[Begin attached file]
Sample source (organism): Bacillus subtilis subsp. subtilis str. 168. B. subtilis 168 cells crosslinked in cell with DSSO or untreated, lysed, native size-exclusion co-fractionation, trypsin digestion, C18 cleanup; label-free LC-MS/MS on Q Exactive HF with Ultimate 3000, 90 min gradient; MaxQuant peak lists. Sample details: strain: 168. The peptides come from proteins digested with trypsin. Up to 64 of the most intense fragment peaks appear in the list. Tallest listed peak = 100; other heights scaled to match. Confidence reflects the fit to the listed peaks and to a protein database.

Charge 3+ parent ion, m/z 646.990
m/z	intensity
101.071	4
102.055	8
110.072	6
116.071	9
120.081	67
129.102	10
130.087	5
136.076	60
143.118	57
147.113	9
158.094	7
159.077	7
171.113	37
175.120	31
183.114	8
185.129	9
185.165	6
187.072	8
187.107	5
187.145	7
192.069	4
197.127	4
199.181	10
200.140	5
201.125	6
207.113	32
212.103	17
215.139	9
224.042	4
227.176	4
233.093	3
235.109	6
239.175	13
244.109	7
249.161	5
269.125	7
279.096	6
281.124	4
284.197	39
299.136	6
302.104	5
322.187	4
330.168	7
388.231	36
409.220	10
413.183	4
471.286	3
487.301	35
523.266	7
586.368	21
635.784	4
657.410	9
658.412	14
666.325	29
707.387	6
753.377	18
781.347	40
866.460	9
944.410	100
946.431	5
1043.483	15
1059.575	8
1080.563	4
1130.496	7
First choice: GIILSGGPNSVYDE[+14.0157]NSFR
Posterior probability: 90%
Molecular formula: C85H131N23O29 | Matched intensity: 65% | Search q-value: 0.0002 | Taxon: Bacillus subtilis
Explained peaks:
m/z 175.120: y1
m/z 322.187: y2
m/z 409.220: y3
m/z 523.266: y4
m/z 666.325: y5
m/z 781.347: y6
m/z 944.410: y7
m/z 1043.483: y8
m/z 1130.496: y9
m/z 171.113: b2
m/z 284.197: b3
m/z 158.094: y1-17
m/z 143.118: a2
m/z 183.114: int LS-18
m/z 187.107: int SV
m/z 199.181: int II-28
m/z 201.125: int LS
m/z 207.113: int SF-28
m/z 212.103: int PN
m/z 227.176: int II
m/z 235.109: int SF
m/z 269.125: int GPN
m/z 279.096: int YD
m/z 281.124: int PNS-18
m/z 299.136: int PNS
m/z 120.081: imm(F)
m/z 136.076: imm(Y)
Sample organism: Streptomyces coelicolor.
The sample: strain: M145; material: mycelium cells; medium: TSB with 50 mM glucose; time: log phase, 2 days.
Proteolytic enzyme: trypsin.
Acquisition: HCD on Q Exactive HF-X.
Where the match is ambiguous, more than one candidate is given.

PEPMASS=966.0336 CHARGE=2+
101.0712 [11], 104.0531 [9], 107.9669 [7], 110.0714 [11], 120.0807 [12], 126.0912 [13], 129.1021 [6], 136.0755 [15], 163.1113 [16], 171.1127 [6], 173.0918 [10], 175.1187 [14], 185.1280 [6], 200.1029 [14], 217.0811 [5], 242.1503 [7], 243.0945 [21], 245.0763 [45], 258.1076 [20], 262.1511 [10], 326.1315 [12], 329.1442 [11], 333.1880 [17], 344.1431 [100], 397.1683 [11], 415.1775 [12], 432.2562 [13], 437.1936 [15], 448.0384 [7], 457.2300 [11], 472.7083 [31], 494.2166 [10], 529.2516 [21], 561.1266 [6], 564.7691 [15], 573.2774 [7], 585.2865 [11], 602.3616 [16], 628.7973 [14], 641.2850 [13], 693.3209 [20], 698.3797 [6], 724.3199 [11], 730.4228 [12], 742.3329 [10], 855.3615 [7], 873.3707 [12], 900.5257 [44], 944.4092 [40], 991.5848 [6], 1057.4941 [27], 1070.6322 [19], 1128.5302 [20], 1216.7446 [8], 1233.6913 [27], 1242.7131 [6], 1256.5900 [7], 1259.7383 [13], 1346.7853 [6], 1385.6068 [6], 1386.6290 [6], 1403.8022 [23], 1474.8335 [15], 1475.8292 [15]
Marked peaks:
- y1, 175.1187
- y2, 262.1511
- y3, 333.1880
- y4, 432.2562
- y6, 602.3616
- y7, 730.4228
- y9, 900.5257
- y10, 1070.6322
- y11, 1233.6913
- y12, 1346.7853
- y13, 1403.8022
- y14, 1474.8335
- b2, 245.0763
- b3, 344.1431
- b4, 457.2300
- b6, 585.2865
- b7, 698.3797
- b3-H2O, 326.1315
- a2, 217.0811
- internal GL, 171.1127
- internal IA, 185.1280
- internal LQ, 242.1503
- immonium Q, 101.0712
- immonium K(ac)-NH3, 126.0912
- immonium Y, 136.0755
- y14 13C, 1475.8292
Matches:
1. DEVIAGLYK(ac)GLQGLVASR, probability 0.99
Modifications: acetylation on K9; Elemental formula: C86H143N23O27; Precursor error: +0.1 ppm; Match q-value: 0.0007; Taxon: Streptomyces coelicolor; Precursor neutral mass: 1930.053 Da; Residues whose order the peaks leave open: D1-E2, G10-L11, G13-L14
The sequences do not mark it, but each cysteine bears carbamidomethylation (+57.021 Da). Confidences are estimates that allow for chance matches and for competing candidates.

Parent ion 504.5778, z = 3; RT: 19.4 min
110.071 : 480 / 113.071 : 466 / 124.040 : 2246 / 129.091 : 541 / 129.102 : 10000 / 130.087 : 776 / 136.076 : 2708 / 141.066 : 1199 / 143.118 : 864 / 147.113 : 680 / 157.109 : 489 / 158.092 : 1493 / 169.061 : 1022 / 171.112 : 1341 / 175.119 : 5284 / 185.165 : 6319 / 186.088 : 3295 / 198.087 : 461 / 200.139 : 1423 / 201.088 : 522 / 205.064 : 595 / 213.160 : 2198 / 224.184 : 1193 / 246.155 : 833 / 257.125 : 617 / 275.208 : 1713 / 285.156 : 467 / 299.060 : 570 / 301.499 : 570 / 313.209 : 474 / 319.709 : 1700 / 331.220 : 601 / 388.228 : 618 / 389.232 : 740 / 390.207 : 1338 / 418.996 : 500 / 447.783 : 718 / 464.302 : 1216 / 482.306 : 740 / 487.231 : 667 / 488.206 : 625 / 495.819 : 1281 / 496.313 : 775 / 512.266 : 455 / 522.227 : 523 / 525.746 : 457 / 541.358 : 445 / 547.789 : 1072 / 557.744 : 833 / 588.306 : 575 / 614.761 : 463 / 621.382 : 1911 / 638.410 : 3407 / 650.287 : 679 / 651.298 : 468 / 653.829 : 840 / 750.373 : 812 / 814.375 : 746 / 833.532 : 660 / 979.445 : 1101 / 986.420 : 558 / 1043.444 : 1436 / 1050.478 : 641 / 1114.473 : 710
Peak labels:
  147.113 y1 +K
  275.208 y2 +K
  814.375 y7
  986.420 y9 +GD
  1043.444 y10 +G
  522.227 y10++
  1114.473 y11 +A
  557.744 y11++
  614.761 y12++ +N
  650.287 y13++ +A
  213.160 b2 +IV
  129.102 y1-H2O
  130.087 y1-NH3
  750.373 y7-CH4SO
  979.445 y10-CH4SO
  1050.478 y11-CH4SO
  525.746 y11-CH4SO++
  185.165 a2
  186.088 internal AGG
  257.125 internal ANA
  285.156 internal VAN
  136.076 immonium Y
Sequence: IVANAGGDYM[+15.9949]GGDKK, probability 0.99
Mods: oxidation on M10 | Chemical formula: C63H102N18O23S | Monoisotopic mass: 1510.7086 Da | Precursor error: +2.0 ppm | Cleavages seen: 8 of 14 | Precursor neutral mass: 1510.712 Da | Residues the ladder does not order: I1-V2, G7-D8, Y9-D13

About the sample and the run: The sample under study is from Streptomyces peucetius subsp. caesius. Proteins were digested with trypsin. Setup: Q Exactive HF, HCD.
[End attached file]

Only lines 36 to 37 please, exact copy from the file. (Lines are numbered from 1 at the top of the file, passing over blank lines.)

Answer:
239.175	13
244.109	7